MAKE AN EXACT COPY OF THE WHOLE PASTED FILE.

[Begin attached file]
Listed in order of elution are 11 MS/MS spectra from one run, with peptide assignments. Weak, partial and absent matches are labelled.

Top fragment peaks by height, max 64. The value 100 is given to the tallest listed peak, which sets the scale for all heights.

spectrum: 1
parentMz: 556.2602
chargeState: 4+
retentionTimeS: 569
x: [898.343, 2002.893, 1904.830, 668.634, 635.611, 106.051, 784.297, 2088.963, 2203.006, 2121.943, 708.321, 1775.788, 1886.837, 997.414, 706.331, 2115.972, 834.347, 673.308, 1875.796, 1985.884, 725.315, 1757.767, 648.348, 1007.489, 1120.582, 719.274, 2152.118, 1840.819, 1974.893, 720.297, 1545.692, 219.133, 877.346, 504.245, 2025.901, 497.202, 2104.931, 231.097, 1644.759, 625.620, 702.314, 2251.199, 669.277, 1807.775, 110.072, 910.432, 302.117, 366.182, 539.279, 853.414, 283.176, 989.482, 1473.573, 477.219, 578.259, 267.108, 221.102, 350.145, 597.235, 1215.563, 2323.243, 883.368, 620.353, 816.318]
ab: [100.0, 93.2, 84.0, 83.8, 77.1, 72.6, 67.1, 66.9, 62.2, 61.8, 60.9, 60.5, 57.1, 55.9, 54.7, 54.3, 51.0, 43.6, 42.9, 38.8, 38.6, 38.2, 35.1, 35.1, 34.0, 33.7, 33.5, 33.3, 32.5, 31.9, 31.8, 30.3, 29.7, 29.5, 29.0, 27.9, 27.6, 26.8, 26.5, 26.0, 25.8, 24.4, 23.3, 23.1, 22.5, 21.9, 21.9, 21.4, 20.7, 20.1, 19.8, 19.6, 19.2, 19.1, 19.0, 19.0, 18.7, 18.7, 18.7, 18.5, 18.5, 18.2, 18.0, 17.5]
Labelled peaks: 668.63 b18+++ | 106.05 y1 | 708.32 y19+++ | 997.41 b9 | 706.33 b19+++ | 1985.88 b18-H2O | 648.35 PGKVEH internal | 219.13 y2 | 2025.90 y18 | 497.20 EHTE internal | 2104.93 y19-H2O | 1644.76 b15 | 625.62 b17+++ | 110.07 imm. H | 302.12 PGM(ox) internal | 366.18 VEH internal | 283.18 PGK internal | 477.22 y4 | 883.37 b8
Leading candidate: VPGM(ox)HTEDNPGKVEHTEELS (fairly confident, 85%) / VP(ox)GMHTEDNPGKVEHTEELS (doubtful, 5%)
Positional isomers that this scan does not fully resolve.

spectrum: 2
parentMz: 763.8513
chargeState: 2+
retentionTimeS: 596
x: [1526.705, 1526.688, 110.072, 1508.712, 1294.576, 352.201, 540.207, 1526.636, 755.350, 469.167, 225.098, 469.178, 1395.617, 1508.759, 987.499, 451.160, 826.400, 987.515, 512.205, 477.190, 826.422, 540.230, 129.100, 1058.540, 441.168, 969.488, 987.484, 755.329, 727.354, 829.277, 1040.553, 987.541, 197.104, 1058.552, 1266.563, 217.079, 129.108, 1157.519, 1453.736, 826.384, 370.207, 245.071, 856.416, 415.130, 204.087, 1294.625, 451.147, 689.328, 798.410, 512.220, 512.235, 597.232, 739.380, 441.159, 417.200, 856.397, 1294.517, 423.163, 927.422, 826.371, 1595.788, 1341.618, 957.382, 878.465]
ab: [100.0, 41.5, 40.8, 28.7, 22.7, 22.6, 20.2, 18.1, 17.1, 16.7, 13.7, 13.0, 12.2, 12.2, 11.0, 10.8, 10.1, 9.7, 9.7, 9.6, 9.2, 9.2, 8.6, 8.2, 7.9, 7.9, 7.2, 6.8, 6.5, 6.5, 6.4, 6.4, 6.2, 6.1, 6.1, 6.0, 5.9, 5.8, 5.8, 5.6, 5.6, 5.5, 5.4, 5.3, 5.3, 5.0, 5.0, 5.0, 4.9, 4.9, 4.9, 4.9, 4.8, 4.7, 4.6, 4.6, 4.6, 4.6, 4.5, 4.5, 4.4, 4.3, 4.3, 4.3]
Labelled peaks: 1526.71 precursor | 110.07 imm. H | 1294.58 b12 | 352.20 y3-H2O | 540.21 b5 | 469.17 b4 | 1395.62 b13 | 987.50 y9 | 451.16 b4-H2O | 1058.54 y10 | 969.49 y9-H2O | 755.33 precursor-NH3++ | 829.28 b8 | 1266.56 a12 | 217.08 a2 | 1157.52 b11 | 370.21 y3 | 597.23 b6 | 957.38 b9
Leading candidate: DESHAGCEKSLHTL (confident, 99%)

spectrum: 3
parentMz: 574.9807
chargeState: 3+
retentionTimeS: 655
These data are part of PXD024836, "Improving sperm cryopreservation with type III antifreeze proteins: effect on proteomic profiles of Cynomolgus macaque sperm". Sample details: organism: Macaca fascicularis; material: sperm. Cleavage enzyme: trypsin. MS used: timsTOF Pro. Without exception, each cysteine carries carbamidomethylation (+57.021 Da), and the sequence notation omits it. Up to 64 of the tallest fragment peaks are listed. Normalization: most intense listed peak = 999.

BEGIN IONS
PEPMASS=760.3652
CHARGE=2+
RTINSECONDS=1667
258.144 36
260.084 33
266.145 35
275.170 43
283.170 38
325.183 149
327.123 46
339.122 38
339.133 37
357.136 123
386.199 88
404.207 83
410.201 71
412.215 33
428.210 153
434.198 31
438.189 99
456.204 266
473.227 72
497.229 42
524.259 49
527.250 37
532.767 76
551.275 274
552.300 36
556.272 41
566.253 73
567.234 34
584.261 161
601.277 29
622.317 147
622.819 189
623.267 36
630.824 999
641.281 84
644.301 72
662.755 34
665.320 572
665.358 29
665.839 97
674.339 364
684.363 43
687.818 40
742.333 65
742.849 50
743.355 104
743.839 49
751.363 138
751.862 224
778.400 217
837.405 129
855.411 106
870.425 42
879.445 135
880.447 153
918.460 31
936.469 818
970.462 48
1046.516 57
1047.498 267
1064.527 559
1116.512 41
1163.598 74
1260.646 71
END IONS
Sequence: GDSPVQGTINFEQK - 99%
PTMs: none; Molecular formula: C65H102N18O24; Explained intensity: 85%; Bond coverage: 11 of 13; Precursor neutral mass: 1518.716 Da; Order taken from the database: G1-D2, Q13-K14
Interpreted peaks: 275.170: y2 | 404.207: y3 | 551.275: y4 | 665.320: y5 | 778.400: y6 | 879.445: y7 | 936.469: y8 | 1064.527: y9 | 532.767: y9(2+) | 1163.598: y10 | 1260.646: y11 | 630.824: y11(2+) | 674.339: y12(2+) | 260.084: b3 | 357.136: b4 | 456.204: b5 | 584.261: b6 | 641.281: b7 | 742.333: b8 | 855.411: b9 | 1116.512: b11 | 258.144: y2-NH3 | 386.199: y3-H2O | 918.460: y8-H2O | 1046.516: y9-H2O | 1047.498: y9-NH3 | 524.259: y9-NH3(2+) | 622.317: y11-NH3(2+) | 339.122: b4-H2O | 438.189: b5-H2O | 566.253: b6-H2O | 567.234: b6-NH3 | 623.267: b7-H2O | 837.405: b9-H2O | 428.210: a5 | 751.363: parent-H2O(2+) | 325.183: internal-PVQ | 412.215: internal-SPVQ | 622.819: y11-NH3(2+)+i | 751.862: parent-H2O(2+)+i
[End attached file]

Listed in order of elution are 11 MS/MS spectra from one run, with peptide assignments. Weak, partial and absent matches are labelled.

Top fragment peaks by height, max 64. The value 100 is given to the tallest listed peak, which sets the scale for all heights.

spectrum: 1
parentMz: 556.2602
chargeState: 4+
retentionTimeS: 569
x: [898.343, 2002.893, 1904.830, 668.634, 635.611, 106.051, 784.297, 2088.963, 2203.006, 2121.943, 708.321, 1775.788, 1886.837, 997.414, 706.331, 2115.972, 834.347, 673.308, 1875.796, 1985.884, 725.315, 1757.767, 648.348, 1007.489, 1120.582, 719.274, 2152.118, 1840.819, 1974.893, 720.297, 1545.692, 219.133, 877.346, 504.245, 2025.901, 497.202, 2104.931, 231.097, 1644.759, 625.620, 702.314, 2251.199, 669.277, 1807.775, 110.072, 910.432, 302.117, 366.182, 539.279, 853.414, 283.176, 989.482, 1473.573, 477.219, 578.259, 267.108, 221.102, 350.145, 597.235, 1215.563, 2323.243, 883.368, 620.353, 816.318]
ab: [100.0, 93.2, 84.0, 83.8, 77.1, 72.6, 67.1, 66.9, 62.2, 61.8, 60.9, 60.5, 57.1, 55.9, 54.7, 54.3, 51.0, 43.6, 42.9, 38.8, 38.6, 38.2, 35.1, 35.1, 34.0, 33.7, 33.5, 33.3, 32.5, 31.9, 31.8, 30.3, 29.7, 29.5, 29.0, 27.9, 27.6, 26.8, 26.5, 26.0, 25.8, 24.4, 23.3, 23.1, 22.5, 21.9, 21.9, 21.4, 20.7, 20.1, 19.8, 19.6, 19.2, 19.1, 19.0, 19.0, 18.7, 18.7, 18.7, 18.5, 18.5, 18.2, 18.0, 17.5]
Labelled peaks: 668.63 b18+++ | 106.05 y1 | 708.32 y19+++ | 997.41 b9 | 706.33 b19+++ | 1985.88 b18-H2O | 648.35 PGKVEH internal | 219.13 y2 | 2025.90 y18 | 497.20 EHTE internal | 2104.93 y19-H2O | 1644.76 b15 | 625.62 b17+++ | 110.07 imm. H | 302.12 PGM(ox) internal | 366.18 VEH internal | 283.18 PGK internal | 477.22 y4 | 883.37 b8
Leading candidate: VPGM(ox)HTEDNPGKVEHTEELS (fairly confident, 85%) / VP(ox)GMHTEDNPGKVEHTEELS (doubtful, 5%)
Positional isomers that this scan does not fully resolve.

spectrum: 2
parentMz: 763.8513
chargeState: 2+
retentionTimeS: 596
x: [1526.705, 1526.688, 110.072, 1508.712, 1294.576, 352.201, 540.207, 1526.636, 755.350, 469.167, 225.098, 469.178, 1395.617, 1508.759, 987.499, 451.160, 826.400, 987.515, 512.205, 477.190, 826.422, 540.230, 129.100, 1058.540, 441.168, 969.488, 987.484, 755.329, 727.354, 829.277, 1040.553, 987.541, 197.104, 1058.552, 1266.563, 217.079, 129.108, 1157.519, 1453.736, 826.384, 370.207, 245.071, 856.416, 415.130, 204.087, 1294.625, 451.147, 689.328, 798.410, 512.220, 512.235, 597.232, 739.380, 441.159, 417.200, 856.397, 1294.517, 423.163, 927.422, 826.371, 1595.788, 1341.618, 957.382, 878.465]
ab: [100.0, 41.5, 40.8, 28.7, 22.7, 22.6, 20.2, 18.1, 17.1, 16.7, 13.7, 13.0, 12.2, 12.2, 11.0, 10.8, 10.1, 9.7, 9.7, 9.6, 9.2, 9.2, 8.6, 8.2, 7.9, 7.9, 7.2, 6.8, 6.5, 6.5, 6.4, 6.4, 6.2, 6.1, 6.1, 6.0, 5.9, 5.8, 5.8, 5.6, 5.6, 5.5, 5.4, 5.3, 5.3, 5.0, 5.0, 5.0, 4.9, 4.9, 4.9, 4.9, 4.8, 4.7, 4.6, 4.6, 4.6, 4.6, 4.5, 4.5, 4.4, 4.3, 4.3, 4.3]
Labelled peaks: 1526.71 precursor | 110.07 imm. H | 1294.58 b12 | 352.20 y3-H2O | 540.21 b5 | 469.17 b4 | 1395.62 b13 | 987.50 y9 | 451.16 b4-H2O | 1058.54 y10 | 969.49 y9-H2O | 755.33 precursor-NH3++ | 829.28 b8 | 1266.56 a12 | 217.08 a2 | 1157.52 b11 | 370.21 y3 | 597.23 b6 | 957.38 b9
Leading candidate: DESHAGCEKSLHTL (confident, 99%)

spectrum: 3
parentMz: 574.9807
chargeState: 3+
retentionTimeS: 655
These data are part of PXD024836, "Improving sperm cryopreservation with type III antifreeze proteins: effect on proteomic profiles of Cynomolgus macaque sperm". Sample details: organism: Macaca fascicularis; material: sperm. Cleavage enzyme: trypsin. MS used: timsTOF Pro. Without exception, each cysteine carries carbamidomethylation (+57.021 Da), and the sequence notation omits it. Up to 64 of the tallest fragment peaks are listed. Normalization: most intense listed peak = 999.

BEGIN IONS
PEPMASS=760.3652
CHARGE=2+
RTINSECONDS=1667
258.144 36
260.084 33
266.145 35
275.170 43
283.170 38
325.183 149
327.123 46
339.122 38
339.133 37
357.136 123
386.199 88
404.207 83
410.201 71
412.215 33
428.210 153
434.198 31
438.189 99
456.204 266
473.227 72
497.229 42
524.259 49
527.250 37
532.767 76
551.275 274
552.300 36
556.272 41
566.253 73
567.234 34
584.261 161
601.277 29
622.317 147
622.819 189
623.267 36
630.824 999
641.281 84
644.301 72
662.755 34
665.320 572
665.358 29
665.839 97
674.339 364
684.363 43
687.818 40
742.333 65
742.849 50
743.355 104
743.839 49
751.363 138
751.862 224
778.400 217
837.405 129
855.411 106
870.425 42
879.445 135
880.447 153
918.460 31
936.469 818
970.462 48
1046.516 57
1047.498 267
1064.527 559
1116.512 41
1163.598 74
1260.646 71
END IONS
Sequence: GDSPVQGTINFEQK - 99%
PTMs: none; Molecular formula: C65H102N18O24; Explained intensity: 85%; Bond coverage: 11 of 13; Precursor neutral mass: 1518.716 Da; Order taken from the database: G1-D2, Q13-K14
Interpreted peaks: 275.170: y2 | 404.207: y3 | 551.275: y4 | 665.320: y5 | 778.400: y6 | 879.445: y7 | 936.469: y8 | 1064.527: y9 | 532.767: y9(2+) | 1163.598: y10 | 1260.646: y11 | 630.824: y11(2+) | 674.339: y12(2+) | 260.084: b3 | 357.136: b4 | 456.204: b5 | 584.261: b6 | 641.281: b7 | 742.333: b8 | 855.411: b9 | 1116.512: b11 | 258.144: y2-NH3 | 386.199: y3-H2O | 918.460: y8-H2O | 1046.516: y9-H2O | 1047.498: y9-NH3 | 524.259: y9-NH3(2+) | 622.317: y11-NH3(2+) | 339.122: b4-H2O | 438.189: b5-H2O | 566.253: b6-H2O | 567.234: b6-NH3 | 623.267: b7-H2O | 837.405: b9-H2O | 428.210: a5 | 751.363: parent-H2O(2+) | 325.183: internal-PVQ | 412.215: internal-SPVQ | 622.819: y11-NH3(2+)+i | 751.862: parent-H2O(2+)+i